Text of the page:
The Big Question, Sept. 8: How important to Obama's presidency is the fate of healthcare reform?

Dean Baker, Co-Director of the Center for Economic and Policy Research, said:

The fate of health care is hugely important to the Obama presidency because it is hugely important to the economy and the country. First, as an economic matter, if we don't fix our health care system then it will be a rapidly growing cancer on the economy. We will have many more Chryslers and GMs if health care is not fixed. Companies that pay for health care will face unmanageable costs.

The excess cost of our health care system is like a tax on the economy. Currently the size of that tax is approximately $1.2 trillion a year ($16,000 for a family of four). That is the difference between what we pay per person and what people in other countries with comparable health outcomes pay. This is a crushing tax burden that will get much larger in the years ahead. This sort of redistribution from the Joe the Plumbers of the country to the insurance industry, the pharmaceutical industry, and the highly paid specialists is unbearable.

Also, as every expert on the budget knows (this excludes most of the whiners about budget deficits), excessive health care costs are the main factor driving the deficit. If President Obama can't contain health care costs, then the country will face devastating deficit problems in the years ahead.

Of course there is the most basic issue. It is important for people to have secure health care. It is not just the 47 million who are counted as uninsured who lack real insurance. Most of us do not enjoy insurance against serious illness because if we got sick we would lose our jobs and then we would lose our insurance.

For the sake of the economy, the budget, and the country's well-being, health care reform is absolutely essential.

A.B. Stoddard, Associate Editor of The Hill, said:

The economy will determine the legacy of President Obama, and will likely determine the outcome in the next two elections of 2010 and 2012. But it is critical to that legacy that Obama and the Democrats in Congress find a way to pass some form of health care reform in the months to come.

Obama's coalition and his governing style have been profoundly tested throughout this intense debate. He has remained cool and detached while the liberal and conservative wings of his party have fought to the draw on health care reform. As of today they are as far apart as they could be, having missed deadlines to draft and pass legislation because of those disagreements and Obama is having to step in to get more "specific," on an effort he had left largely to the Congress.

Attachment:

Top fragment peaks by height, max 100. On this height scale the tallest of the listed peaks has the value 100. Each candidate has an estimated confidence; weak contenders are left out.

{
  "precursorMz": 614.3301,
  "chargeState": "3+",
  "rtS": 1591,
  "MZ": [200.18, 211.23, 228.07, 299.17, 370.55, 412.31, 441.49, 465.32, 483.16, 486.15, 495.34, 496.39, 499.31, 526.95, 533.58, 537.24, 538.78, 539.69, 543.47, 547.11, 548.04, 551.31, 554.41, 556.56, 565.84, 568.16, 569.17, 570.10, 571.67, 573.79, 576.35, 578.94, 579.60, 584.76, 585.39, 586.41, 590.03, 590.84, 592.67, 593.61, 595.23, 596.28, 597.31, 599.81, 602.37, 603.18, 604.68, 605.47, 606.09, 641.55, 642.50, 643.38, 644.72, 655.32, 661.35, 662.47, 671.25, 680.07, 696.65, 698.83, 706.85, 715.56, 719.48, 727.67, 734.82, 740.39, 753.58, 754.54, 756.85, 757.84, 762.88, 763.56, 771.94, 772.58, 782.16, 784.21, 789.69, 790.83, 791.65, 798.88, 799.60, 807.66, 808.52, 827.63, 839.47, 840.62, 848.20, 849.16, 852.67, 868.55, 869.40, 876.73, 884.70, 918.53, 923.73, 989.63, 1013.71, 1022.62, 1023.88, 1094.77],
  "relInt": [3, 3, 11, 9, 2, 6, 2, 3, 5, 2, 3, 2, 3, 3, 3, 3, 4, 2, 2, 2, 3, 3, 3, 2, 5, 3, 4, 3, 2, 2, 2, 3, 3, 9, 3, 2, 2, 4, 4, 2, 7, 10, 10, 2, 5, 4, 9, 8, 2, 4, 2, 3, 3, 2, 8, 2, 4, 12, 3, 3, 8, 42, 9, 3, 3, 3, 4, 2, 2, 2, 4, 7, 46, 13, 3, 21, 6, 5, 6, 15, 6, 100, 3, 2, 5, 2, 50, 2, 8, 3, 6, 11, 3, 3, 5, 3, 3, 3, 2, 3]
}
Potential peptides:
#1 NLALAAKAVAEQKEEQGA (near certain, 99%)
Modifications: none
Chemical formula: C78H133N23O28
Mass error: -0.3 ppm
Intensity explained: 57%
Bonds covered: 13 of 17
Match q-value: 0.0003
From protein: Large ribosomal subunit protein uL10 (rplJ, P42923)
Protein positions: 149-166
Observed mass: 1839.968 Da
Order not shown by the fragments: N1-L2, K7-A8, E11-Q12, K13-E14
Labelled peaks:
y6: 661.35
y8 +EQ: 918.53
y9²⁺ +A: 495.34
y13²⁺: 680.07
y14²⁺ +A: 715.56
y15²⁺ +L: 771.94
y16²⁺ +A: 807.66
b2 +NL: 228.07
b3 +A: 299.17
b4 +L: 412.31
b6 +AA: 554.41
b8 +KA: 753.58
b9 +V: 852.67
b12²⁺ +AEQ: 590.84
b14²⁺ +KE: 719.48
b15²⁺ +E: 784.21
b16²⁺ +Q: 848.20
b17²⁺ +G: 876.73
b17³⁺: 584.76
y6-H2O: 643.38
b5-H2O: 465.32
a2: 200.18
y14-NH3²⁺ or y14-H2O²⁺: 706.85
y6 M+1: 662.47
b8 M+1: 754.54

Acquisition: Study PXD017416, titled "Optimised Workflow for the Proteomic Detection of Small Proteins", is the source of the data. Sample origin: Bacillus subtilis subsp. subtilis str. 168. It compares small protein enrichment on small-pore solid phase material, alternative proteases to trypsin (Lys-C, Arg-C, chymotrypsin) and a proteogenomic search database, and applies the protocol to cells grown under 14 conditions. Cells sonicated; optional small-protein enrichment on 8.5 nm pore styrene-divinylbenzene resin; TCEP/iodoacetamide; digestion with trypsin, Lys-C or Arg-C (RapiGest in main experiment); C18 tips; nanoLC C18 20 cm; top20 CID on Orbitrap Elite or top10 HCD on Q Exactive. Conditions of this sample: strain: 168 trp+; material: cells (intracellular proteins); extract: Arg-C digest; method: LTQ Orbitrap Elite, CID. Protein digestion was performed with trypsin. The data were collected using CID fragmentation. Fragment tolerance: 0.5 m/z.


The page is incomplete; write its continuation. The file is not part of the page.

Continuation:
Just what he will say in his televised speech to members of the U.S. House and Senate we don't know, but what he says behind closed doors to members of his party is what matters most. He must explain to them that the lesson learned from the party's last attempt to reform health care is that nothing will cost them more than something.

Since overreach isn't possible now, with the Democratic middle nervous about a public option and costs, any reforms Democrats can pass are likely easier to defend than failure. As Obama keeps stating: failure is no longer an option.


Bill Press, Pundits Blog contributor, said:

President Obama has made health care reform the first test of his presidency, and he will therefore be judged accordingly. A strong bill will empower him in all future legislative battles. Failing to get health care reform would leave him significantly weaker in any future battles.

Brent Budowsky, Pundits Blog contributor, said:

The most important issue to Obama's legacy and his presidency will be the state of the national economy. Does the economy recover and does the unemployment rate fall in the coming months? Or does the economy suffer a double-dip recession and joblessness rises above 10% into next year? This is the issue that will determine other issues. Health care is an important part of the Obama legacy and I predict a compromise will pass this year that will be better for the Obama legacy and the Democratic Congress than most pundits currently believe.

Craig Newmark, founder of Craigslist, said:

Obama's true legacy will be motivating large numbers of people to repair government, from the inside and the outside, inventing new forms of public/private partnership.